According to Tech Review, the annual list—established in 1999 at TR100—recognizes outstanding innovators who are younger than 35. The awards span a wide range of fields, including biotechnology, materials, computer hardware, energy, transportation, communications, and the web. “We are searching for individuals whose superb technical work promises to shape the coming decades. Our goal is to recognize the development of new technology or the creative application of existing technologies to solve problems. We also reward ingenious and elegant work that matters to the world at large—not just to peers in a particular field or industry.”
The list is split into five categories: Entrepreneurs, Inventors, Humanitarians, Pioneers, and Visionaries. View the list of MIT-connected honorees below and visit the Top Innovators Under 35 list on Tech Review for more details on this year’s group.
“In his lab at the Broad Institute, Viktor Adalsteinsson has put an automated system in place that scans blood samples for traces of tumor DNA—a so-called liquid biopsy. Collecting genetic information on advanced cancers might lead to clues about what drives the disease in later stages and what drugs to give patients.”
“Human-like artificial intelligence is still a long way off, but Greg Brockman believes the time to start thinking about its safety is now…he cofounded OpenAI along with Elon Musk and others. The nonprofit research group focuses on making sure AI continues to benefit humanity even as it increases in sophistication.”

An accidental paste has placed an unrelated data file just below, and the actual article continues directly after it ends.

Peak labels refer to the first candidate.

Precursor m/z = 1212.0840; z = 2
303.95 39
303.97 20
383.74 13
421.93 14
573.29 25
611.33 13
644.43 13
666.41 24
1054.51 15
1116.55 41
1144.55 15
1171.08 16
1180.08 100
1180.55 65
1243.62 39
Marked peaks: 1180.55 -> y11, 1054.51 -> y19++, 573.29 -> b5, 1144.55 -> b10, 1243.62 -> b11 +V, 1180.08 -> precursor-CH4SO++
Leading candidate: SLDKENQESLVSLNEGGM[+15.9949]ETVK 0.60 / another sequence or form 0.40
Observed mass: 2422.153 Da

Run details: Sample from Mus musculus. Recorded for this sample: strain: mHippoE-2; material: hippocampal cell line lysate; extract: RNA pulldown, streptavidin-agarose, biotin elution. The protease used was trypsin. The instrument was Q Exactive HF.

“Originally, as part of the mechanical engineering master’s program at MIT, Taylor focused on developing low-pressure drip irrigation systems, but during a visit to India, farmers helped her spot the real gap in the market. “They said, look, drip is great, but what we need is an affordable pump,” she says. ‘Who cares about drip if we can’t afford to irrigate year-round?’”
University of Michigan
“Jenna Wiens, an assistant professor of computer science and engineering at the University of Michigan, thinks hospitals could learn to prevent many infections and deaths by taking advantage of the vast amounts of data they already collect about their patients.”
Founder and CEO, AutoX Inc
"Jianxiong Xiao aims to make self-driving cars as widely accessible as computers are today.Xiao is an expert at using deep learning, an AI technique that lets machines teach themselves to perform difficult tasks such as recognizing pedestrians from different angles and in different lighting."